Although there are a lot of political discussions online, I have not participated. This year’s election is so controversial and I can’t stand all the negative blasting between all the candidates. However, there is one issue I’d like to talk about and hopefully my audience will hear me. PLEASE VOTE YES ON PROP 30!
Our schools, teachers, and students are suffering their own “recession”. With budget cuts and overloaded classrooms, how can our “future leaders” get the education they deserve. If Prop 30 does not pass, we will have an Educational Hurricane Sandy! We will immediately begin teacher layoffs, the school year will be shortened, class sizes will increase and that’s just the public K-12 schools. Let’s talk about our community colleges. Our own local Santa Monica College has already cancelled their winter sessions. If 30 doesn’t pass they will lose 500 more classes minimum! A ripple down effect will hit local businesses who cater to the school district and college.
Santa Monica has proven that a small increase in sales tax will help the schools. Thanks to Measures Y and YY we have increased financial support to our schools for the past two years through a sales tax increase. Now we have a chance to do it again. The monies will go directly to the schools! It says so right in the bill!
Here is the basic information direct from Sacramento:
What would passing Prop 30 cost?
- It would raise the state's sales tax by 0.25 percent (one-quarter cent) for three years, and
- It would raise marginal personal income tax rates on filers making over $250,000 (joint filers earning $500,000) by 1 percent to 3 percent for six years.
Where would the money go?
- Of that new revenue, 89 percent would go to K-12 education and 11 percent to California Community Colleges (CCC). Prop. 30 works with Prop. 98 in support of the California state budget.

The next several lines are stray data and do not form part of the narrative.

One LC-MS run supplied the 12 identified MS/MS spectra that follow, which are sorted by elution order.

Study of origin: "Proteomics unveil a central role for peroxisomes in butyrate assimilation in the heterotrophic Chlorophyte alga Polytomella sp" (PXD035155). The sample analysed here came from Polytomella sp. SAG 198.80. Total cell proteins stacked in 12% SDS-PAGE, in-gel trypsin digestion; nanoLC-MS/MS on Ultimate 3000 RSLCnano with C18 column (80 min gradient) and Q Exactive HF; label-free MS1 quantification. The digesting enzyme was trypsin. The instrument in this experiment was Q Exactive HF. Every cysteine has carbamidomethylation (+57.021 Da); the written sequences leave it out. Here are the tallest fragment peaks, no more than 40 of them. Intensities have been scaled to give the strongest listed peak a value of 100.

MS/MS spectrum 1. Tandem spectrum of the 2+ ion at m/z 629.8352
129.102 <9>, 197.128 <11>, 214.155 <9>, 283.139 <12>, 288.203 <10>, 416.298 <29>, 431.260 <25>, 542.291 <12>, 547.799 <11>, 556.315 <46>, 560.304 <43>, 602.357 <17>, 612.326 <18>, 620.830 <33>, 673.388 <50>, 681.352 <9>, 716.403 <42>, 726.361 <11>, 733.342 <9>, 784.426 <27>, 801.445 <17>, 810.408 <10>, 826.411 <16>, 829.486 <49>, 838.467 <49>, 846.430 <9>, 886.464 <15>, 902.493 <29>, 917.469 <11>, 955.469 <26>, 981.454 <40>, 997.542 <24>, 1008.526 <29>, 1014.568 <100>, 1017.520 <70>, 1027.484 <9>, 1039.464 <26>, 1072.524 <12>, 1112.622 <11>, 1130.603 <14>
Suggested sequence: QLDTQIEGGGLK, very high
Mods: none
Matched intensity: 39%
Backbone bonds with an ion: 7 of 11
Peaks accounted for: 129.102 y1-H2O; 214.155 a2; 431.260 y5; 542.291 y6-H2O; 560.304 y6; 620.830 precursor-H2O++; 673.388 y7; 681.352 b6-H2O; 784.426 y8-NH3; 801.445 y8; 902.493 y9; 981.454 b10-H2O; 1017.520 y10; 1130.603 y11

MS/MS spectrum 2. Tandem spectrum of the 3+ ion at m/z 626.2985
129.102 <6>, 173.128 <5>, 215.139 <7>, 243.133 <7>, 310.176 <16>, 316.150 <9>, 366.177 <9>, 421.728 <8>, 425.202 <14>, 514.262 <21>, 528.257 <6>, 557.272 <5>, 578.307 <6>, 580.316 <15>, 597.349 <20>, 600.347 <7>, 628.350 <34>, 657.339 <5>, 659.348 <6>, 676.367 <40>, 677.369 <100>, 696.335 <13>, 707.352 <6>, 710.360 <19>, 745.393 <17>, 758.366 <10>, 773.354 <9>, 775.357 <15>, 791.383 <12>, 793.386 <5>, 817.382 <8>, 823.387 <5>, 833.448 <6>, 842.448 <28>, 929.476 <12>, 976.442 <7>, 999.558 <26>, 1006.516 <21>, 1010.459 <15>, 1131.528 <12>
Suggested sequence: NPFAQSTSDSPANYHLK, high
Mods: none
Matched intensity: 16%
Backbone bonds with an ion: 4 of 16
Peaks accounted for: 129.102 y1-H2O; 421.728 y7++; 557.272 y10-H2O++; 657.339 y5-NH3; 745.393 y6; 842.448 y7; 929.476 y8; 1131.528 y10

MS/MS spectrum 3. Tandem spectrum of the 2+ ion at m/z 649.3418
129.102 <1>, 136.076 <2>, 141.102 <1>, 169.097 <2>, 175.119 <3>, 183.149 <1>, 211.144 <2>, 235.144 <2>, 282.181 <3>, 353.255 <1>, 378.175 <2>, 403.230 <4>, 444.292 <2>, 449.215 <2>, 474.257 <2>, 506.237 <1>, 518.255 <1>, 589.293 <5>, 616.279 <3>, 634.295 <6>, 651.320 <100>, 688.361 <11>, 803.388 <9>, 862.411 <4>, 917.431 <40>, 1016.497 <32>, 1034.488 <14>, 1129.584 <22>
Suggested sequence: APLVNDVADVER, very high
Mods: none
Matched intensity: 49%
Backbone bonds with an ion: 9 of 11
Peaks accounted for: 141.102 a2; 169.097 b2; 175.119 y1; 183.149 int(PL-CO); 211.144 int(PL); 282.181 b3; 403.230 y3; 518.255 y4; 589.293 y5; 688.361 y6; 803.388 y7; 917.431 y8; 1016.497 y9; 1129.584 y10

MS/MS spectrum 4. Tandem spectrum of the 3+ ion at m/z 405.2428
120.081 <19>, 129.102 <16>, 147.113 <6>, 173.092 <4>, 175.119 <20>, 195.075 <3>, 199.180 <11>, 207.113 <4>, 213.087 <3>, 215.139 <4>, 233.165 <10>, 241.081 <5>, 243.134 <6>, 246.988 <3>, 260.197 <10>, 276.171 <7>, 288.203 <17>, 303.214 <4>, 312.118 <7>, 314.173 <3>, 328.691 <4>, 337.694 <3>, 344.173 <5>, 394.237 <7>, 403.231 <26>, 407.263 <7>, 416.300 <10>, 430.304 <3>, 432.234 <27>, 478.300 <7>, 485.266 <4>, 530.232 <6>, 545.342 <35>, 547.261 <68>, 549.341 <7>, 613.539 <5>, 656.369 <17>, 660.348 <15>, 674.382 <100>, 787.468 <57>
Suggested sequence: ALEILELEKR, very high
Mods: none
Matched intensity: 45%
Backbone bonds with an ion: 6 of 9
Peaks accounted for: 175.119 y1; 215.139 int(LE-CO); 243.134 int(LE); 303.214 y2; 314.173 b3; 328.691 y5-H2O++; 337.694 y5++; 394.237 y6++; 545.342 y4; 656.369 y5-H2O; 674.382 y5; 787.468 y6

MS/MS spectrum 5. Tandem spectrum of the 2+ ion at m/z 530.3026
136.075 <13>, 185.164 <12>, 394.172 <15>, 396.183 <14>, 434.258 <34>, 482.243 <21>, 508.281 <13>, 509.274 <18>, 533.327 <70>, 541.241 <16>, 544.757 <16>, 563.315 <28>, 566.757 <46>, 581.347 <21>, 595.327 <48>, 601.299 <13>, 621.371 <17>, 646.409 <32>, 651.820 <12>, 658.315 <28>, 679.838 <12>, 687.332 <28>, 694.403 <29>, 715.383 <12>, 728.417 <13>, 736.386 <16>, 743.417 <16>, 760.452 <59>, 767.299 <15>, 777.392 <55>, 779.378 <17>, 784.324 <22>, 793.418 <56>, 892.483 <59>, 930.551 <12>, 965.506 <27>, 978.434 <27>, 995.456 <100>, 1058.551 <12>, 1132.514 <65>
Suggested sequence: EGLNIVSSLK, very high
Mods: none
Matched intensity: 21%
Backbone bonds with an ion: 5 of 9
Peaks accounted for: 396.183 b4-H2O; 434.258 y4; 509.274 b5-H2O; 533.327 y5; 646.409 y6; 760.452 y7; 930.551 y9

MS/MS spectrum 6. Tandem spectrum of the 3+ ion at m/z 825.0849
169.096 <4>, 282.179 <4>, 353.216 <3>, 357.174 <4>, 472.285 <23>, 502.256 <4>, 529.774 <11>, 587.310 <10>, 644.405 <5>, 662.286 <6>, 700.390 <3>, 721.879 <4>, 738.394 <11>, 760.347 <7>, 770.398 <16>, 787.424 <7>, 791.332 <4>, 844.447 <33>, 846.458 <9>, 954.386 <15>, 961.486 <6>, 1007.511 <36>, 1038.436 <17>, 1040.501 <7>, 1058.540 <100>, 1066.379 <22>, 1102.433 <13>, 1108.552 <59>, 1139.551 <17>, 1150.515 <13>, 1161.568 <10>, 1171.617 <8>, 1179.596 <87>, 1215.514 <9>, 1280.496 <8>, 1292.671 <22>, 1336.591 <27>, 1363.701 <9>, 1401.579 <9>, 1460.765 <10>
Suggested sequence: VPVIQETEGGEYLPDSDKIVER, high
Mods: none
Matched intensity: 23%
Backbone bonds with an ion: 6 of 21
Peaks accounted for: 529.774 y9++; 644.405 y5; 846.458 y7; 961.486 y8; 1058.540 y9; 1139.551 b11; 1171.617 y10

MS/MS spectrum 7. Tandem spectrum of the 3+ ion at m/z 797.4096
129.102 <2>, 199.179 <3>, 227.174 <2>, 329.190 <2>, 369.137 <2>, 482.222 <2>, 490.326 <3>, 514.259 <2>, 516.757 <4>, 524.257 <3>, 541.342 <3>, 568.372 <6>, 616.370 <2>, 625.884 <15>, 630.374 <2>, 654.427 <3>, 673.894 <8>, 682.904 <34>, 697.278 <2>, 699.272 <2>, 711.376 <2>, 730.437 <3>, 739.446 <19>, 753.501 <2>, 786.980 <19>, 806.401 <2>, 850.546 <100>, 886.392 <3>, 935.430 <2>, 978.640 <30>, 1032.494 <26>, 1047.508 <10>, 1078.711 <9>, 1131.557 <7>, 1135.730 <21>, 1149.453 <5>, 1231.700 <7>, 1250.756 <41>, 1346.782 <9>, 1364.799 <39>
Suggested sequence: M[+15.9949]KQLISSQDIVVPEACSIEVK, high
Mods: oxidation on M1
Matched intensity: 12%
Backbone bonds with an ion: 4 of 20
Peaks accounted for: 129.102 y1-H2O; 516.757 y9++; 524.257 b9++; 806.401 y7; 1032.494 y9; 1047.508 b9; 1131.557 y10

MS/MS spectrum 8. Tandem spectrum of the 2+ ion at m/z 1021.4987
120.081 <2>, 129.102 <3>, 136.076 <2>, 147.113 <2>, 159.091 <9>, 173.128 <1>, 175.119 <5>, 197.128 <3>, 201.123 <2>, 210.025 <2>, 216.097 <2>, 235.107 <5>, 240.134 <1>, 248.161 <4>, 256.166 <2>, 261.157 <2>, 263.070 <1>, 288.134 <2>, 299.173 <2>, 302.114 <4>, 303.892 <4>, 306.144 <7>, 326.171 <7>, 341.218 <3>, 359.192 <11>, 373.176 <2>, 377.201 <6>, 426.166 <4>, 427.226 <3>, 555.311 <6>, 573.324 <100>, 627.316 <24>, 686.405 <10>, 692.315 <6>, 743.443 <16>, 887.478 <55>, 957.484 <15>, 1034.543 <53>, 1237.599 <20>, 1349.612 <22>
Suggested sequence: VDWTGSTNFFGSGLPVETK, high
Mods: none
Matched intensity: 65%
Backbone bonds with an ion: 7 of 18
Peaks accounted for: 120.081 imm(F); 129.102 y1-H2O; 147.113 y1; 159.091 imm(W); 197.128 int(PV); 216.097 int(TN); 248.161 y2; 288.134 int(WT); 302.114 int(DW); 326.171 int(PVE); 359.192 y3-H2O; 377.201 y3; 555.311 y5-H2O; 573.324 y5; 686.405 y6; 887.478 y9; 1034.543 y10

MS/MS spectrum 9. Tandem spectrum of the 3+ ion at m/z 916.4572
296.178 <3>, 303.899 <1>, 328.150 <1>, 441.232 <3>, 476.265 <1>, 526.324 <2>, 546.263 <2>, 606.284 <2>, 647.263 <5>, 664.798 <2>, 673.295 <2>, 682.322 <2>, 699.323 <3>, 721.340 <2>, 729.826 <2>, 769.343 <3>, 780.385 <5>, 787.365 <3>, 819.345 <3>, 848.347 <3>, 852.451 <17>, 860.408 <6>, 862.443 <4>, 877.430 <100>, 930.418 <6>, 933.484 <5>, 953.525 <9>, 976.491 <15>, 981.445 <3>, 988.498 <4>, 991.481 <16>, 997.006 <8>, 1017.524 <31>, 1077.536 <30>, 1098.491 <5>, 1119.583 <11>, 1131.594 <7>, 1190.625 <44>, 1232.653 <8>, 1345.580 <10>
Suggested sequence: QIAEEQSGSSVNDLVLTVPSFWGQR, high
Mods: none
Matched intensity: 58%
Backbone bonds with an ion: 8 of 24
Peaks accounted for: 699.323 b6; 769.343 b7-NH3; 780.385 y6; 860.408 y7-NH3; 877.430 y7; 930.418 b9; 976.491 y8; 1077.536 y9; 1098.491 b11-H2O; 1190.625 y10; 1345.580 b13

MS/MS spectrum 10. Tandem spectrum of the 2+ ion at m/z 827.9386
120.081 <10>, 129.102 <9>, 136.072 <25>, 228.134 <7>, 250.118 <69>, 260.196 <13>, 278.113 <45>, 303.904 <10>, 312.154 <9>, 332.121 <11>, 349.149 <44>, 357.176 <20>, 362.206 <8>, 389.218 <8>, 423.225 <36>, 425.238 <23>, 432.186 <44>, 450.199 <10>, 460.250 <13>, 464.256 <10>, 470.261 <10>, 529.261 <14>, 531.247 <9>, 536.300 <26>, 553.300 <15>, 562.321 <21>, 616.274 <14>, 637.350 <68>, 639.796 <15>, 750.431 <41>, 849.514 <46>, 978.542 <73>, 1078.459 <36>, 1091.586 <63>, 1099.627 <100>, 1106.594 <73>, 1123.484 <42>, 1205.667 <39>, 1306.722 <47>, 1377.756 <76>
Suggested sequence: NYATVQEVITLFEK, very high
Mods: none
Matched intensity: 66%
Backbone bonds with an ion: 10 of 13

What exactly is the impact if Prop. 30 passes?
- $500,000 in additional revenue, which translates to 31 class sections (8,460 student seats) more than we served in 2011-12.
What if Prop. 30 fails?
- An automatic cut to our district budget of $4.34 million on Jan. 1, 2013 (after we have already cut more than $8 million since 2008-09).
- The elimination of 8,460 more student seats per year from classes. We would have to cut 251 class sections, plus we would lose the 31 we could add if it passed, multiplied by the average enrollment per section of 30 students. We have already cut 45,060 student seats (1,502 class sections) since 2008-09!
- The elimination of the teachers to teach those classes; most part-time instructors teach more than one section, so at least 141 instructors would not be hired.
- We already have a selective hiring freeze in place, but jobs, wages and benefits would be at risk. Those are negotiable issues, but each would have to be carefully examined.
- Similar cuts will occur at the CSU and UC systems, affecting our students' ability to transfer on for four-year degrees. California students have the third lowest debt load of college grads across the country because thousands of them get their first two years in at the CCCs, which cost less than any community college in the country.
These are not threats. These trigger cuts are already a matter of law. The current California state budget counts on passing Prop. 30 to avoid $1 billion in cuts to higher education. For California's 112 community colleges specifically, $548.5 million is at stake.
The students being turned away from our doors are our future nurses, firefighters, doctors and lawyers. They are new high school graduates who would be the first in their family to go to college, as well as laid-off workers who want and need to retrain for the jobs of tomorrow.
Let’s pass Proposition 30!